Prime Time Band keeps music alive
By Michelle G. Lyerly
What do you do with those old band instruments from high school?
This question plagued church choir director Jon Hutchinson and pianist Nancy Sloop back in the summer of 2002.
“We were just talking one day and Jon said something about wanting to form a community band. I said I did, too,” said Sloop.
Three weeks later, Hutchinson and Sloop organized a meeting. Seventeen musicians showed up, and the Piedmont Prime Time Community Band was born.
“It’s an opportunity for people to use their talents, improve their playing and play for the community,” said band director Hutchinson. “Our motto is ‘Come Discover the Music in You’.”
The band, consisting of trumpets, clarinets, flutes, woodwinds, brass and percussion, holds practices every Thursday at 7 p.m. at NorthWest Middle School.
“NorthWest Middle allowed us to use their facilities, and we’ve grown ever since,” Sloop added.
The band performs all types of music — patriotic, jazz, show tunes, marches, classical, religious — “we do it all … except bluegrass,” said Hutchinson.
“For a community band, it sounds good,” said tuba player Al Suite.
“It’s a great opportunity. When you get older, it’s hard to find a place to play music. A band makes you think of old-fashioned, around the gazebo in the county square — fun,” said Krickit Shoemaker, vice president of the band and a flute and piccolo player.
Shoemaker, like so many who played in the band in high school and college, was looking around for an opportunity to use her talents.
“Once you’re out of school, the opportunities aren’t there,” the Navy retiree added.
Husband and wife team Steve and Gwen Sembrowski of Kannapolis have been with the band since its second rehearsal.
“It’s been a great bunch of people to play with. We play such a variety of styles and different venues. Jon does a good job of finding music to fit the audience,” said clarinet player Gwen Sembrowski, who also played in high school and college.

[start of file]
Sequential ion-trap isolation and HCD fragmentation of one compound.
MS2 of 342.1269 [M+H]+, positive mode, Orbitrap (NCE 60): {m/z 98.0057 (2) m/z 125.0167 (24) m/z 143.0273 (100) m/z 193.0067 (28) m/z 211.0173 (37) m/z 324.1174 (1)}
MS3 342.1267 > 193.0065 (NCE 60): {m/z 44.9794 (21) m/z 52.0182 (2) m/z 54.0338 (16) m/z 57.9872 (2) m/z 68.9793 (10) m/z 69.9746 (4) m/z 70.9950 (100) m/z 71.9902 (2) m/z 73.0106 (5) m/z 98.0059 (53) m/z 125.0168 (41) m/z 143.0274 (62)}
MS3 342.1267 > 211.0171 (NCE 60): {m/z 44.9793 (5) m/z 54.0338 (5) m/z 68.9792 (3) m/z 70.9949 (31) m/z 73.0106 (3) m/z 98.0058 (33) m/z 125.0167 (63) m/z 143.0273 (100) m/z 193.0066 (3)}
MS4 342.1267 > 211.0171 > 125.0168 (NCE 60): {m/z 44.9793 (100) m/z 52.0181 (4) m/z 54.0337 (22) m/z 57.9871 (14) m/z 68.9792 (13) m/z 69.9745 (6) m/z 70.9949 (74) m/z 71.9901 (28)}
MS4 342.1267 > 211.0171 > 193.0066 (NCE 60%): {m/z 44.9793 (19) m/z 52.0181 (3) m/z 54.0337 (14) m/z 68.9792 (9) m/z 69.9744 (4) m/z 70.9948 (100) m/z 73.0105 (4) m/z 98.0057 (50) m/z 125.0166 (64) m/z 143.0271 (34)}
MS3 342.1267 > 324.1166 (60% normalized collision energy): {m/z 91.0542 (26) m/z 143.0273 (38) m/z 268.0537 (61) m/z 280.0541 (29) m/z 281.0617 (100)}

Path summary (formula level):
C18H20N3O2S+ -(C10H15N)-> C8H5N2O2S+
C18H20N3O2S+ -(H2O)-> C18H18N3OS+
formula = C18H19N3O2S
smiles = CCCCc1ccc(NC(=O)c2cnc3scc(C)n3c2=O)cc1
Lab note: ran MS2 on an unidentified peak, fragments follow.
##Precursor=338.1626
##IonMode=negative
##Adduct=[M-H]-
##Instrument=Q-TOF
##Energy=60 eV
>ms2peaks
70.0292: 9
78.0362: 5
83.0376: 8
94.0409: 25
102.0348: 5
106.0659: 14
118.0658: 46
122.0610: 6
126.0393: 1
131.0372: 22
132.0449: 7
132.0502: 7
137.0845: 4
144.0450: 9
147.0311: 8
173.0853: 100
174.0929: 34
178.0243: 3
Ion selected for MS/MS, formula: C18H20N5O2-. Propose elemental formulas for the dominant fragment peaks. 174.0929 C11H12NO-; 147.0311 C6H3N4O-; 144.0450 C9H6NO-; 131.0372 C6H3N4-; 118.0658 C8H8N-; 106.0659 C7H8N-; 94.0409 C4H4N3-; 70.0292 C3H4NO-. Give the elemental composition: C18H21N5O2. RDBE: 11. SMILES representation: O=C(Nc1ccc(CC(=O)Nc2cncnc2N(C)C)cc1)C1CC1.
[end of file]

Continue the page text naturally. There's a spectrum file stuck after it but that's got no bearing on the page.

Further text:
“My mother would be proud of me,” added Steve Sembrowski, speaking of his deceased mother, formerly a music critic for Holyoke Transcript newspaper in Massachusetts.
As a child, Steve Sembrowski, who has a bachelor of fine arts degree in tuba performance from Carnegie Mellon, remembers his mother taking him to Tanglewood Pops Concerts.
French horn player Roberta Garcia, who has been with the band one year, said that she first read about the band in the Salisbury Post and then decided to join.
“We’re very lucky when we get older to still be able to play music like this,” said Garcia. “It’s wonderful fun, the whole thing.”
Robert Keeney, secretary of the band and vice president of administrative services/chief fiduciary officer at Rowan-Cabarrus Community College, responded to an ad in the local paper when he moved to the area from West Virginia in January 2005.
“Next thing I knew, I was playing a clarinet solo for ‘Rhapsody in Blue,’ ” a popular Gershwin arrangement.
Band member Ralph Hair of Salisbury plays the euphonium — a fancy European baritone.